Percy Jackson and the Olympians: The Lightning Thief" for some time now. We were finally able to rent it. I think we've watched it five times. The kids love it - and I thought it was very good.
It is scary. Uma Thurman is Medusa. And there is a scene near the beginning that made me jump - something about a fury. Ugly!! But if your kids aren't nightmare prone, this movie is a great example of what unschooling can be like.
Following watching the movie, Jor Man was very interested in learning more about the Greek mythological gods and goddesses. We watched
"The Greeks: Crucible of Civilization" on Netflix. He loved it. This is convenient since I intend to focus on the Ancients this year. And I noticed that there are many more similar titles on Netflix.
We have discussed how these "gods and goddesses" are really false gods or demons. For more ideas about how to talk with kids about this, see Kids in Ministry Internationals website or their curriculum, "Our Amazing God" - which we used with our family and loved.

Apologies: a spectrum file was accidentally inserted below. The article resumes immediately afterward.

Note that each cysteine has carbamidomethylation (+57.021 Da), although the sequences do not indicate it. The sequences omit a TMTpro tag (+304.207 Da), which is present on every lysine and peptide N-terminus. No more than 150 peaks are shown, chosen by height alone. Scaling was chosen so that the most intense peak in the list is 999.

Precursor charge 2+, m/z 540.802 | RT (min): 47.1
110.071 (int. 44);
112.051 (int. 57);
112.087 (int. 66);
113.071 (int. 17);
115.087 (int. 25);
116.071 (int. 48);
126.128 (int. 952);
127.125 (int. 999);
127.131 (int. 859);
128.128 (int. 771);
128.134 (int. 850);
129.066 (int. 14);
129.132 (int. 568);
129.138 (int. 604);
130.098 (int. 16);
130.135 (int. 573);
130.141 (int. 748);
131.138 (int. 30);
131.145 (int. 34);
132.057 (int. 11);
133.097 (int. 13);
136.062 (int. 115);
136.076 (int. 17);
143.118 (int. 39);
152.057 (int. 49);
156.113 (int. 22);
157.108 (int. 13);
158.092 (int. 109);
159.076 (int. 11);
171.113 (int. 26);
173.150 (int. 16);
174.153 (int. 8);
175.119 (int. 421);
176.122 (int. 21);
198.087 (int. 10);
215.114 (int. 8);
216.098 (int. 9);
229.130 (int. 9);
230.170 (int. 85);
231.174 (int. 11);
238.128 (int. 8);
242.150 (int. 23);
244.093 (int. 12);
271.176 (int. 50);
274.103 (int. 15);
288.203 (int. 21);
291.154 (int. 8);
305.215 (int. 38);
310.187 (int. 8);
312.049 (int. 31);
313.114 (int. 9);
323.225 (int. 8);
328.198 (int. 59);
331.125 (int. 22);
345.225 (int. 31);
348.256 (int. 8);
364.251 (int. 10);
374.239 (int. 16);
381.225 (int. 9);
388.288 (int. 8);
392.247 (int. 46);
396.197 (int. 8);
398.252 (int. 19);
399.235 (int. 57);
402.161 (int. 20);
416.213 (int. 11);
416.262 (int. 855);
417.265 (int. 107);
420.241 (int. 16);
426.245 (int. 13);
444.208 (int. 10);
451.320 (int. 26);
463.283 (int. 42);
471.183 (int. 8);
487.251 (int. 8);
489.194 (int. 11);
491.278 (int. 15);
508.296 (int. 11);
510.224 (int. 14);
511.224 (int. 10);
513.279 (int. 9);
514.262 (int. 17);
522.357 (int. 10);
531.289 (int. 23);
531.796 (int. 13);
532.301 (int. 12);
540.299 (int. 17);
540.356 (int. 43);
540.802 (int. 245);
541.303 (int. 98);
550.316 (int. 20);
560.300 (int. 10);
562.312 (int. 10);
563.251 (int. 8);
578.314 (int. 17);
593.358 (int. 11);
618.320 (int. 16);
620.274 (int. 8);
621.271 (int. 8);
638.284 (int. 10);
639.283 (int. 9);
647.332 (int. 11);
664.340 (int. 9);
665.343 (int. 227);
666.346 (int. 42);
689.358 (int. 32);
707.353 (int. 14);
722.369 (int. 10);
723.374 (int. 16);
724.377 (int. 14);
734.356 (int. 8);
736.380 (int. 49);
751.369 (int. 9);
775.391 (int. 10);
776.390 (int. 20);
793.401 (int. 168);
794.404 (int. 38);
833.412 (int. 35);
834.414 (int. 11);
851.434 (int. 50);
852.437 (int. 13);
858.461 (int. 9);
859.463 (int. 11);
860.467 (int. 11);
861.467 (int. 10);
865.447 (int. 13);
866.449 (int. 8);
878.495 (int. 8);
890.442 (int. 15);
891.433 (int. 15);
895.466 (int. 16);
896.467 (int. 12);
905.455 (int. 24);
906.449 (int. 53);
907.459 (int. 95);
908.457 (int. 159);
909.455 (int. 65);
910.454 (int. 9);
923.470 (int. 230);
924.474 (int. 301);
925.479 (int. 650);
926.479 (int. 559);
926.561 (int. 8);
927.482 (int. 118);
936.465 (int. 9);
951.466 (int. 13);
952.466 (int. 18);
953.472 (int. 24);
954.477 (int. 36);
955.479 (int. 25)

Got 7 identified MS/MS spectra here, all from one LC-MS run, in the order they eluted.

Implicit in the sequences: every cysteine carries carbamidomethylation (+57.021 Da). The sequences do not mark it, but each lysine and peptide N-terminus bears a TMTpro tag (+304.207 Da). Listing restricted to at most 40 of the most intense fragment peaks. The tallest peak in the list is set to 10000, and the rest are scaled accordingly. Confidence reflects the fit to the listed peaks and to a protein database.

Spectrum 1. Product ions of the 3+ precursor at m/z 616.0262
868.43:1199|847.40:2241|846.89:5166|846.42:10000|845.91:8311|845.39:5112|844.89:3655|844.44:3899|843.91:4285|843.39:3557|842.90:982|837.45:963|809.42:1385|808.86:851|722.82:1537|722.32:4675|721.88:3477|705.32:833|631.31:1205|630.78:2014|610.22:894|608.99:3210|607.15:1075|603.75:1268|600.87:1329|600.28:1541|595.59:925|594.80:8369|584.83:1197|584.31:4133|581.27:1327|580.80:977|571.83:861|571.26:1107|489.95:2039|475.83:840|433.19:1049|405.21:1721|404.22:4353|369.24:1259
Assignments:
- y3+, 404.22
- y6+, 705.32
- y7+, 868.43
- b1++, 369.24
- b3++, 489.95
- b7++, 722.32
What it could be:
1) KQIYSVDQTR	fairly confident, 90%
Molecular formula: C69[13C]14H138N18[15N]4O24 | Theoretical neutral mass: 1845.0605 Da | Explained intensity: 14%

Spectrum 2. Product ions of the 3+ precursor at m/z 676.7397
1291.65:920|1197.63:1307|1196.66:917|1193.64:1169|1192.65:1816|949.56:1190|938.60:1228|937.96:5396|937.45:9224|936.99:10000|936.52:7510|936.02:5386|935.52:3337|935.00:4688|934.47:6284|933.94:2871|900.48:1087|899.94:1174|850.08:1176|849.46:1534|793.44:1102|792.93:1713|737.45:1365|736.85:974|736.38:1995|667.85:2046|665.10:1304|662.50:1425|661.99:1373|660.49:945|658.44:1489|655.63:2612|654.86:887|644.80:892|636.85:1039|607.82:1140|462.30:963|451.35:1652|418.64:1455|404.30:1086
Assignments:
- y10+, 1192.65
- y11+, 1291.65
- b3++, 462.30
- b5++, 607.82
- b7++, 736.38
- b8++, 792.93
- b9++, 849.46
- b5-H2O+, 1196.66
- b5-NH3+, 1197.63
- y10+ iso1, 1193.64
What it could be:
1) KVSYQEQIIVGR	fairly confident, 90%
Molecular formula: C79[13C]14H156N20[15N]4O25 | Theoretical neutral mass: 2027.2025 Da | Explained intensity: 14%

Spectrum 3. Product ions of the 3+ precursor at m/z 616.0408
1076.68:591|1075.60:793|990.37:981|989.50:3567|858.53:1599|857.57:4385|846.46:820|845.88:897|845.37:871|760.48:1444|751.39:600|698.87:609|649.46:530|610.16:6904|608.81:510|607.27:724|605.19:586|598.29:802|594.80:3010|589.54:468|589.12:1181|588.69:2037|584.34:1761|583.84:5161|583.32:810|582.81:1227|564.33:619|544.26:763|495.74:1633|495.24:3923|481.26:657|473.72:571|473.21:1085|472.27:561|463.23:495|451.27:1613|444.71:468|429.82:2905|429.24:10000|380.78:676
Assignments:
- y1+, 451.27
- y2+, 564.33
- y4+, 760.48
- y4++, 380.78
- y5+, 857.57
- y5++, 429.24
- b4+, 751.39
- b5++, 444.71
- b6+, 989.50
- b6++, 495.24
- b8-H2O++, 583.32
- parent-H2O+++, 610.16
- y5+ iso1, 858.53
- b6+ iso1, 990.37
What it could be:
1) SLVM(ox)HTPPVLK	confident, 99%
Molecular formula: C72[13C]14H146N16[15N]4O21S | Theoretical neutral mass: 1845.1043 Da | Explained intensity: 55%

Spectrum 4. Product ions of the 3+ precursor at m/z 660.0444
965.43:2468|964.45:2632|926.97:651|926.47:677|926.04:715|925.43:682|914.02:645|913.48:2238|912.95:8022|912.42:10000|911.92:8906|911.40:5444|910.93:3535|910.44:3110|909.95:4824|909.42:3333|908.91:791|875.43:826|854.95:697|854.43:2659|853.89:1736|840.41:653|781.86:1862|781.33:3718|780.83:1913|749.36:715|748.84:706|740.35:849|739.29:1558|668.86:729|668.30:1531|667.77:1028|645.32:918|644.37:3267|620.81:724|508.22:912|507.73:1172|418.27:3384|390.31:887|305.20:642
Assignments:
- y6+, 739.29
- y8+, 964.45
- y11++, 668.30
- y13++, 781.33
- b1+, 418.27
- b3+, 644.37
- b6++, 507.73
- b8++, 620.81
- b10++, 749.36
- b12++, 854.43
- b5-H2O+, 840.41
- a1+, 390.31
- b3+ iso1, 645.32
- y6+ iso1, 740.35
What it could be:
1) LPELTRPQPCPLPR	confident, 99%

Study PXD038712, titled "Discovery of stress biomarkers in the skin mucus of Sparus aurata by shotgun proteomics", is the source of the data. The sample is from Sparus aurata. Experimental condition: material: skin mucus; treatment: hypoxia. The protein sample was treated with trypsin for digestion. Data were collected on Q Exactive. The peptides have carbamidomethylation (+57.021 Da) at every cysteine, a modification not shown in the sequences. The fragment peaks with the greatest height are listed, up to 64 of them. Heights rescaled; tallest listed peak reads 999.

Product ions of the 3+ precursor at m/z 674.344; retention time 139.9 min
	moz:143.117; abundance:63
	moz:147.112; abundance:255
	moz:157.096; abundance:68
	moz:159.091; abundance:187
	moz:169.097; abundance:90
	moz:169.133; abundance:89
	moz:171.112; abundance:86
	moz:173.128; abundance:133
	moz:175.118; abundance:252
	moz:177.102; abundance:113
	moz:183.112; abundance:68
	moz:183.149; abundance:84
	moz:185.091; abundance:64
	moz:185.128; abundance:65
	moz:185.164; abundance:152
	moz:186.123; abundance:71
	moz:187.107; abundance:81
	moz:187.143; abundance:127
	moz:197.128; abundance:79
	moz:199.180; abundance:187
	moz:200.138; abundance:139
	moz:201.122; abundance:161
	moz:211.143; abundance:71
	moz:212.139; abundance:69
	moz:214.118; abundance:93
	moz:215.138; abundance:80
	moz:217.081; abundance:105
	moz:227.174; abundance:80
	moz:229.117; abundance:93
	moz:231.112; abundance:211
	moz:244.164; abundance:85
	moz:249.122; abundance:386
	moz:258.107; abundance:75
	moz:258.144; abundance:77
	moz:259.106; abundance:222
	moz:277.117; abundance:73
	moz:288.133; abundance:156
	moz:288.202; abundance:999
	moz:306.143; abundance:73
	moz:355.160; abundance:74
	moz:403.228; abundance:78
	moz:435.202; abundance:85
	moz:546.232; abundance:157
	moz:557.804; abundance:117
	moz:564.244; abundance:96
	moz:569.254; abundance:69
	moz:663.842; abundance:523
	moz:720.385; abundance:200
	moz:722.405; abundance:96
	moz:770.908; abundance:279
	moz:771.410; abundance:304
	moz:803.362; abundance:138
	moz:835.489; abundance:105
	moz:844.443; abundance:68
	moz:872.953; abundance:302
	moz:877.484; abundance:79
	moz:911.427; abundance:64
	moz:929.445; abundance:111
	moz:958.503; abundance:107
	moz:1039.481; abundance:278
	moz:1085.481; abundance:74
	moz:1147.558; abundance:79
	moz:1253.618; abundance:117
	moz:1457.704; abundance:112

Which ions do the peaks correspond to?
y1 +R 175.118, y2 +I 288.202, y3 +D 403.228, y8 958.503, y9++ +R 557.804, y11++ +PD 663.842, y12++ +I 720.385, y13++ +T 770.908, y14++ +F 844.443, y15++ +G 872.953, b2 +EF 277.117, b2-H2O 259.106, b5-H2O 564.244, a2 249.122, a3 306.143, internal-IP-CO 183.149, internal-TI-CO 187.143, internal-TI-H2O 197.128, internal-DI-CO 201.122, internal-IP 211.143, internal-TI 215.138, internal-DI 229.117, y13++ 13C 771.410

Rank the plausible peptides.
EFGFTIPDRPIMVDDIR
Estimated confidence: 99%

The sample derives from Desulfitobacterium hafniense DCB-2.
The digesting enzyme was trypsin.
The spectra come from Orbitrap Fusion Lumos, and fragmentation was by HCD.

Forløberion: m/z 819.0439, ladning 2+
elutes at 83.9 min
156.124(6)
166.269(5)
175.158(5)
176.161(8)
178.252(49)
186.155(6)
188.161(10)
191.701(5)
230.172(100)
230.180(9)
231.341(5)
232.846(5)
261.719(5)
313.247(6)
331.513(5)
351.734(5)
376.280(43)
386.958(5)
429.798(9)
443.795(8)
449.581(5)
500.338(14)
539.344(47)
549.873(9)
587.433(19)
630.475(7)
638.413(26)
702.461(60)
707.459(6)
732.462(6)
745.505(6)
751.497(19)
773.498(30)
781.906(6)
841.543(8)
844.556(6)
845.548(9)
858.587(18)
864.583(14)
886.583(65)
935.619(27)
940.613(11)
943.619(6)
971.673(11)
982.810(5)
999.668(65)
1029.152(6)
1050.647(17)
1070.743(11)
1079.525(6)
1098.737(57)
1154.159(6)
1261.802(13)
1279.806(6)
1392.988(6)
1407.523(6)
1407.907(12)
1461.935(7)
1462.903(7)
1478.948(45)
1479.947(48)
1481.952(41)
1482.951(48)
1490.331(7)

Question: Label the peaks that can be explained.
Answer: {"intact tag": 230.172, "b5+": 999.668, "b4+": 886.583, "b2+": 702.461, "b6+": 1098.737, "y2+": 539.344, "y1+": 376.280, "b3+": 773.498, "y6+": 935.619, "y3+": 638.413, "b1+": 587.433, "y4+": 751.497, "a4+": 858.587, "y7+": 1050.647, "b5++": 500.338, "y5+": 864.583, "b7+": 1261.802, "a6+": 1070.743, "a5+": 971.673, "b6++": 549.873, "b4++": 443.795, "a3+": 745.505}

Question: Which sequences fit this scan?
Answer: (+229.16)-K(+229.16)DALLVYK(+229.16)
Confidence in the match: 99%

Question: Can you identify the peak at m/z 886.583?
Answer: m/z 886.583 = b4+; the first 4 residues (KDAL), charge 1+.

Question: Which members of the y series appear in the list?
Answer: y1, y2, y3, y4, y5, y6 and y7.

So many questions the kids had about the movie - so many jumping off points and learning moments. It got me thinking - how great are questions?!
In school, kids are told what they SHOULD know, not what they WANT to know. When my kids ask me a question, I know that they are sincerely interested in the subject and want to know the answer. This is totally different than them memorizing the answer to a question they never asked so that they will be able to answer the question when they are tested.
I am attempting to inspire, delight, and create an environment of wonder and curiosity so compelling that I am inundated with questions! Mom, how does this work? Why is it blue? How come?
Inquisitive kids make great learners. I wonder if parents are afraid of questions, though? What if your kids ask questions, and you don't know the answers?
That's when the real learning takes place, as you teach your kids how to find out the answers themselves. Perhaps you show them how to look up a word in the dictionary. Or you search for something on the internet. Or you go to the library, and have them ask the librarian their question.
We want to create life long learners. Not great test takers.
Wish you were here!